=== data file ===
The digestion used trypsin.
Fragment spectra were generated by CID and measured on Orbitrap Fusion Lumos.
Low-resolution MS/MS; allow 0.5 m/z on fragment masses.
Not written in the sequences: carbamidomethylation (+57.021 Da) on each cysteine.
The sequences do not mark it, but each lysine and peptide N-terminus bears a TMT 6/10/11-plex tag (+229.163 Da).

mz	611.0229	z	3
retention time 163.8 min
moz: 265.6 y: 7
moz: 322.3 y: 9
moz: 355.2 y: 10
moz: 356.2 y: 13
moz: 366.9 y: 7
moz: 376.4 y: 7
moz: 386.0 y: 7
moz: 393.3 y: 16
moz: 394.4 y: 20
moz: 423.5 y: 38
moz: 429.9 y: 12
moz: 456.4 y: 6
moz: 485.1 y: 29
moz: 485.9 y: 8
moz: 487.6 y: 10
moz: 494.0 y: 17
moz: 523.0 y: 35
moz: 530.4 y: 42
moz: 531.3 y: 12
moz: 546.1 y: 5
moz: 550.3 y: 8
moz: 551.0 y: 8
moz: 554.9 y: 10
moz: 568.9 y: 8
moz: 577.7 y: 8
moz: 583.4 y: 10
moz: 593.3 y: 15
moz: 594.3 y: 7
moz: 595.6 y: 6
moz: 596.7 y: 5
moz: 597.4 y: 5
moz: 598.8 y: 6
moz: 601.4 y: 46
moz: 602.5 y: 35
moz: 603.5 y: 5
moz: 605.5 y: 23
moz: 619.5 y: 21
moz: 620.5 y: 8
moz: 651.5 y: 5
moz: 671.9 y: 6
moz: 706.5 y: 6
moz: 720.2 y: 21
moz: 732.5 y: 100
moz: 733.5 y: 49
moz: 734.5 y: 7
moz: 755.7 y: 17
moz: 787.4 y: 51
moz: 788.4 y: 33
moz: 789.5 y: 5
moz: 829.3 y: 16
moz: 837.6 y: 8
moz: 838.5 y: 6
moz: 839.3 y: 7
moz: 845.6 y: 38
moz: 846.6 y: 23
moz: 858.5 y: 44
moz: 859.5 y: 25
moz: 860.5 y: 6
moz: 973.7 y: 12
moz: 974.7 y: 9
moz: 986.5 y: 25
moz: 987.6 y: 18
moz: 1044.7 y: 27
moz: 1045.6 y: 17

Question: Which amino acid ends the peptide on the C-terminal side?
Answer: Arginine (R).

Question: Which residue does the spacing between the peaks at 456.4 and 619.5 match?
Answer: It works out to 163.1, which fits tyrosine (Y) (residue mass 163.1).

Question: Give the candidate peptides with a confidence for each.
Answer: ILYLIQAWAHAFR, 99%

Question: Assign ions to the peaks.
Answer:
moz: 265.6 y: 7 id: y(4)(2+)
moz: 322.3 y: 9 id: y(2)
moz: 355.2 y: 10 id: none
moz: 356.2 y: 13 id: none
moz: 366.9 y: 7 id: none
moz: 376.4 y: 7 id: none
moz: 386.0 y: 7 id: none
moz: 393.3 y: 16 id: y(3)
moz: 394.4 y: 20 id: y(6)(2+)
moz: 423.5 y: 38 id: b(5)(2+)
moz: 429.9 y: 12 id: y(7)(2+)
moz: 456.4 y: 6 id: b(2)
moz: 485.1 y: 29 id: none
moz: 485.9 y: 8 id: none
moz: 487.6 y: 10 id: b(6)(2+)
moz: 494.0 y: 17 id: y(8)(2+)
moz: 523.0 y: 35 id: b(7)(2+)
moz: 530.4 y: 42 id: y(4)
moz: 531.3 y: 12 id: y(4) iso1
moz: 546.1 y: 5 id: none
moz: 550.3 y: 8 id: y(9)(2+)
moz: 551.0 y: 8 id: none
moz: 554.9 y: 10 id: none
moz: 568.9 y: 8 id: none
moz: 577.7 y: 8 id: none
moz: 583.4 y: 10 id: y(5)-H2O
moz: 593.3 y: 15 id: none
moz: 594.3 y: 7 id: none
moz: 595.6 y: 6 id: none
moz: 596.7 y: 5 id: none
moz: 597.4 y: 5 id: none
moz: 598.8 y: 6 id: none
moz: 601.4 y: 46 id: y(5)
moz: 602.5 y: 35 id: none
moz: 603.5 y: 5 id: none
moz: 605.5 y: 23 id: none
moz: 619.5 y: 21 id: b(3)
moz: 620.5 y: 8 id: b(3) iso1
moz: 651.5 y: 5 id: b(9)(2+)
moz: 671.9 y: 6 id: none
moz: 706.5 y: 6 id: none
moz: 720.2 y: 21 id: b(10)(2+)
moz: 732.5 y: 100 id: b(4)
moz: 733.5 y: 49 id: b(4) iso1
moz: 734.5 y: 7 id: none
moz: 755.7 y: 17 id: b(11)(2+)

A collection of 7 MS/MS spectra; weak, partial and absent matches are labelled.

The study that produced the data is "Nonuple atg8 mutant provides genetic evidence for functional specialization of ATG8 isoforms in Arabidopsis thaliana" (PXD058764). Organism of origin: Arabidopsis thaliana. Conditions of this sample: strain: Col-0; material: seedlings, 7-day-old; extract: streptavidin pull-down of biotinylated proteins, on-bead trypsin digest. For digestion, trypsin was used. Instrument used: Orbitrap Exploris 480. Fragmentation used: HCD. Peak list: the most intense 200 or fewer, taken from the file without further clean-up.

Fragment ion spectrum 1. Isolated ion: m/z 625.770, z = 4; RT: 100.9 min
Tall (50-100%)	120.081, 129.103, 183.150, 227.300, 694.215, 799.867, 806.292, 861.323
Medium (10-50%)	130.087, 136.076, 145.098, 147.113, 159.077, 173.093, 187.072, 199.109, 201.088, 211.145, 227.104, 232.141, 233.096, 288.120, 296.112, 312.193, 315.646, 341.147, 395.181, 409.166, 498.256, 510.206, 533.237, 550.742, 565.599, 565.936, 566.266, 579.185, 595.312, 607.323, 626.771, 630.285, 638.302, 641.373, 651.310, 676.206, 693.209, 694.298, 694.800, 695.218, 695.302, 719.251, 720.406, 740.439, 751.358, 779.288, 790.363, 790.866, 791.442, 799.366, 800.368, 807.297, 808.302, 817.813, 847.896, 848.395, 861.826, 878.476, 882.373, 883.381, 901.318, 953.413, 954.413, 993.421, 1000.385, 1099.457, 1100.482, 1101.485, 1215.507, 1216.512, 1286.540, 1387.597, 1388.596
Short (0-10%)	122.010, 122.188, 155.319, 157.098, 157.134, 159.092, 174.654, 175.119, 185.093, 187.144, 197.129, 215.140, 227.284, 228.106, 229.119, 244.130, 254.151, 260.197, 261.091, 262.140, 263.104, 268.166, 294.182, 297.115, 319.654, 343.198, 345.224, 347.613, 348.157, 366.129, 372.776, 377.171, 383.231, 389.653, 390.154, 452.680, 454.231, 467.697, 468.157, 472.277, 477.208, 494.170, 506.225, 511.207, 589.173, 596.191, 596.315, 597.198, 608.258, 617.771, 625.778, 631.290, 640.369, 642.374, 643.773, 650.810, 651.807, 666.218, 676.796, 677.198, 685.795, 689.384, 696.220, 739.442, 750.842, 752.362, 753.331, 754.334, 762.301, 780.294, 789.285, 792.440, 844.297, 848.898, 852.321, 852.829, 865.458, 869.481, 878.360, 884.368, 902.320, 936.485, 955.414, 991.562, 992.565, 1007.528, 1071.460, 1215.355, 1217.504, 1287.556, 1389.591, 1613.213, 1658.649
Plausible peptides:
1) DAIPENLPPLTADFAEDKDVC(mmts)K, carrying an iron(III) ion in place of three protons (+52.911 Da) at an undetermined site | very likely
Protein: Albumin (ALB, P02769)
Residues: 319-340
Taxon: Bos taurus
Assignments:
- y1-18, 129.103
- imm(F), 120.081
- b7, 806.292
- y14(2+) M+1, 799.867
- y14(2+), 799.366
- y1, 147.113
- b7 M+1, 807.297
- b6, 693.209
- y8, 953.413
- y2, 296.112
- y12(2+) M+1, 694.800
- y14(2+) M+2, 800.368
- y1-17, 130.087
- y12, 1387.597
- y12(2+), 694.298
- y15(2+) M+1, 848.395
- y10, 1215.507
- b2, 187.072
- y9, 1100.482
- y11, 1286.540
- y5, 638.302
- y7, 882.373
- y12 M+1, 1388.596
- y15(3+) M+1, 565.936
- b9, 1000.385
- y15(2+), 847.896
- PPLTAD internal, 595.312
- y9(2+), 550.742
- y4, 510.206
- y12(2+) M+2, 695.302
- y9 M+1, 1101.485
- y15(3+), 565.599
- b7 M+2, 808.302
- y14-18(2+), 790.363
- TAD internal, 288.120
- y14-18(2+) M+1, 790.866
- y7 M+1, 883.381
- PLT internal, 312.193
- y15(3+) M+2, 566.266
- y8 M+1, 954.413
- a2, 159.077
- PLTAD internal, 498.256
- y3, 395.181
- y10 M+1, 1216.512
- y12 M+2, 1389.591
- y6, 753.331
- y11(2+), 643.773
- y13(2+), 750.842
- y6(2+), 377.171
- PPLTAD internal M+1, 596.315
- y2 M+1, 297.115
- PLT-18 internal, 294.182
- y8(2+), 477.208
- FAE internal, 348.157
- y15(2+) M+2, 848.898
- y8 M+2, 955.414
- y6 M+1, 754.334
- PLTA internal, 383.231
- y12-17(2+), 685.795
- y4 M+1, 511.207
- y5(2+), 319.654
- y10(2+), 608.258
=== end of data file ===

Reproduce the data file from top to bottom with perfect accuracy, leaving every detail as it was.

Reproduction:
The digestion used trypsin.
Fragment spectra were generated by CID and measured on Orbitrap Fusion Lumos.
Low-resolution MS/MS; allow 0.5 m/z on fragment masses.
Not written in the sequences: carbamidomethylation (+57.021 Da) on each cysteine.
The sequences do not mark it, but each lysine and peptide N-terminus bears a TMT 6/10/11-plex tag (+229.163 Da).

mz	611.0229	z	3
retention time 163.8 min
moz: 265.6 y: 7
moz: 322.3 y: 9
moz: 355.2 y: 10
moz: 356.2 y: 13
moz: 366.9 y: 7
moz: 376.4 y: 7
moz: 386.0 y: 7
moz: 393.3 y: 16
moz: 394.4 y: 20
moz: 423.5 y: 38
moz: 429.9 y: 12
moz: 456.4 y: 6
moz: 485.1 y: 29
moz: 485.9 y: 8
moz: 487.6 y: 10
moz: 494.0 y: 17
moz: 523.0 y: 35
moz: 530.4 y: 42
moz: 531.3 y: 12
moz: 546.1 y: 5
moz: 550.3 y: 8
moz: 551.0 y: 8
moz: 554.9 y: 10
moz: 568.9 y: 8
moz: 577.7 y: 8
moz: 583.4 y: 10
moz: 593.3 y: 15
moz: 594.3 y: 7
moz: 595.6 y: 6
moz: 596.7 y: 5
moz: 597.4 y: 5
moz: 598.8 y: 6
moz: 601.4 y: 46
moz: 602.5 y: 35
moz: 603.5 y: 5
moz: 605.5 y: 23
moz: 619.5 y: 21
moz: 620.5 y: 8
moz: 651.5 y: 5
moz: 671.9 y: 6
moz: 706.5 y: 6
moz: 720.2 y: 21
moz: 732.5 y: 100
moz: 733.5 y: 49
moz: 734.5 y: 7
moz: 755.7 y: 17
moz: 787.4 y: 51
moz: 788.4 y: 33
moz: 789.5 y: 5
moz: 829.3 y: 16
moz: 837.6 y: 8
moz: 838.5 y: 6
moz: 839.3 y: 7
moz: 845.6 y: 38
moz: 846.6 y: 23
moz: 858.5 y: 44
moz: 859.5 y: 25
moz: 860.5 y: 6
moz: 973.7 y: 12
moz: 974.7 y: 9
moz: 986.5 y: 25
moz: 987.6 y: 18
moz: 1044.7 y: 27
moz: 1045.6 y: 17

Question: Which amino acid ends the peptide on the C-terminal side?
Answer: Arginine (R).

Question: Which residue does the spacing between the peaks at 456.4 and 619.5 match?
Answer: It works out to 163.1, which fits tyrosine (Y) (residue mass 163.1).

Question: Give the candidate peptides with a confidence for each.
Answer: ILYLIQAWAHAFR, 99%

Question: Assign ions to the peaks.
Answer:
moz: 265.6 y: 7 id: y(4)(2+)
moz: 322.3 y: 9 id: y(2)
moz: 355.2 y: 10 id: none
moz: 356.2 y: 13 id: none
moz: 366.9 y: 7 id: none
moz: 376.4 y: 7 id: none
moz: 386.0 y: 7 id: none
moz: 393.3 y: 16 id: y(3)
moz: 394.4 y: 20 id: y(6)(2+)
moz: 423.5 y: 38 id: b(5)(2+)
moz: 429.9 y: 12 id: y(7)(2+)
moz: 456.4 y: 6 id: b(2)
moz: 485.1 y: 29 id: none
moz: 485.9 y: 8 id: none
moz: 487.6 y: 10 id: b(6)(2+)
moz: 494.0 y: 17 id: y(8)(2+)
moz: 523.0 y: 35 id: b(7)(2+)
moz: 530.4 y: 42 id: y(4)
moz: 531.3 y: 12 id: y(4) iso1
moz: 546.1 y: 5 id: none
moz: 550.3 y: 8 id: y(9)(2+)
moz: 551.0 y: 8 id: none
moz: 554.9 y: 10 id: none
moz: 568.9 y: 8 id: none
moz: 577.7 y: 8 id: none
moz: 583.4 y: 10 id: y(5)-H2O
moz: 593.3 y: 15 id: none
moz: 594.3 y: 7 id: none
moz: 595.6 y: 6 id: none
moz: 596.7 y: 5 id: none
moz: 597.4 y: 5 id: none
moz: 598.8 y: 6 id: none
moz: 601.4 y: 46 id: y(5)
moz: 602.5 y: 35 id: none
moz: 603.5 y: 5 id: none
moz: 605.5 y: 23 id: none
moz: 619.5 y: 21 id: b(3)
moz: 620.5 y: 8 id: b(3) iso1
moz: 651.5 y: 5 id: b(9)(2+)
moz: 671.9 y: 6 id: none
moz: 706.5 y: 6 id: none
moz: 720.2 y: 21 id: b(10)(2+)
moz: 732.5 y: 100 id: b(4)
moz: 733.5 y: 49 id: b(4) iso1
moz: 734.5 y: 7 id: none
moz: 755.7 y: 17 id: b(11)(2+)

A collection of 7 MS/MS spectra; weak, partial and absent matches are labelled.

The study that produced the data is "Nonuple atg8 mutant provides genetic evidence for functional specialization of ATG8 isoforms in Arabidopsis thaliana" (PXD058764). Organism of origin: Arabidopsis thaliana. Conditions of this sample: strain: Col-0; material: seedlings, 7-day-old; extract: streptavidin pull-down of biotinylated proteins, on-bead trypsin digest. For digestion, trypsin was used. Instrument used: Orbitrap Exploris 480. Fragmentation used: HCD. Peak list: the most intense 200 or fewer, taken from the file without further clean-up.

Fragment ion spectrum 1. Isolated ion: m/z 625.770, z = 4; RT: 100.9 min
Tall (50-100%)	120.081, 129.103, 183.150, 227.300, 694.215, 799.867, 806.292, 861.323
Medium (10-50%)	130.087, 136.076, 145.098, 147.113, 159.077, 173.093, 187.072, 199.109, 201.088, 211.145, 227.104, 232.141, 233.096, 288.120, 296.112, 312.193, 315.646, 341.147, 395.181, 409.166, 498.256, 510.206, 533.237, 550.742, 565.599, 565.936, 566.266, 579.185, 595.312, 607.323, 626.771, 630.285, 638.302, 641.373, 651.310, 676.206, 693.209, 694.298, 694.800, 695.218, 695.302, 719.251, 720.406, 740.439, 751.358, 779.288, 790.363, 790.866, 791.442, 799.366, 800.368, 807.297, 808.302, 817.813, 847.896, 848.395, 861.826, 878.476, 882.373, 883.381, 901.318, 953.413, 954.413, 993.421, 1000.385, 1099.457, 1100.482, 1101.485, 1215.507, 1216.512, 1286.540, 1387.597, 1388.596
Short (0-10%)	122.010, 122.188, 155.319, 157.098, 157.134, 159.092, 174.654, 175.119, 185.093, 187.144, 197.129, 215.140, 227.284, 228.106, 229.119, 244.130, 254.151, 260.197, 261.091, 262.140, 263.104, 268.166, 294.182, 297.115, 319.654, 343.198, 345.224, 347.613, 348.157, 366.129, 372.776, 377.171, 383.231, 389.653, 390.154, 452.680, 454.231, 467.697, 468.157, 472.277, 477.208, 494.170, 506.225, 511.207, 589.173, 596.191, 596.315, 597.198, 608.258, 617.771, 625.778, 631.290, 640.369, 642.374, 643.773, 650.810, 651.807, 666.218, 676.796, 677.198, 685.795, 689.384, 696.220, 739.442, 750.842, 752.362, 753.331, 754.334, 762.301, 780.294, 789.285, 792.440, 844.297, 848.898, 852.321, 852.829, 865.458, 869.481, 878.360, 884.368, 902.320, 936.485, 955.414, 991.562, 992.565, 1007.528, 1071.460, 1215.355, 1217.504, 1287.556, 1389.591, 1613.213, 1658.649
Plausible peptides:
1) DAIPENLPPLTADFAEDKDVC(mmts)K, carrying an iron(III) ion in place of three protons (+52.911 Da) at an undetermined site | very likely
Protein: Albumin (ALB, P02769)
Residues: 319-340
Taxon: Bos taurus
Assignments:
- y1-18, 129.103
- imm(F), 120.081
- b7, 806.292
- y14(2+) M+1, 799.867
- y14(2+), 799.366
- y1, 147.113
- b7 M+1, 807.297
- b6, 693.209
- y8, 953.413
- y2, 296.112
- y12(2+) M+1, 694.800
- y14(2+) M+2, 800.368
- y1-17, 130.087
- y12, 1387.597
- y12(2+), 694.298
- y15(2+) M+1, 848.395
- y10, 1215.507
- b2, 187.072
- y9, 1100.482
- y11, 1286.540
- y5, 638.302
- y7, 882.373
- y12 M+1, 1388.596
- y15(3+) M+1, 565.936
- b9, 1000.385
- y15(2+), 847.896
- PPLTAD internal, 595.312
- y9(2+), 550.742
- y4, 510.206
- y12(2+) M+2, 695.302
- y9 M+1, 1101.485
- y15(3+), 565.599
- b7 M+2, 808.302
- y14-18(2+), 790.363
- TAD internal, 288.120
- y14-18(2+) M+1, 790.866
- y7 M+1, 883.381
- PLT internal, 312.193
- y15(3+) M+2, 566.266
- y8 M+1, 954.413
- a2, 159.077
- PLTAD internal, 498.256
- y3, 395.181
- y10 M+1, 1216.512
- y12 M+2, 1389.591
- y6, 753.331
- y11(2+), 643.773
- y13(2+), 750.842
- y6(2+), 377.171
- PPLTAD internal M+1, 596.315
- y2 M+1, 297.115
- PLT-18 internal, 294.182
- y8(2+), 477.208
- FAE internal, 348.157
- y15(2+) M+2, 848.898
- y8 M+2, 955.414
- y6 M+1, 754.334
- PLTA internal, 383.231
- y12-17(2+), 685.795
- y4 M+1, 511.207
- y5(2+), 319.654
- y10(2+), 608.258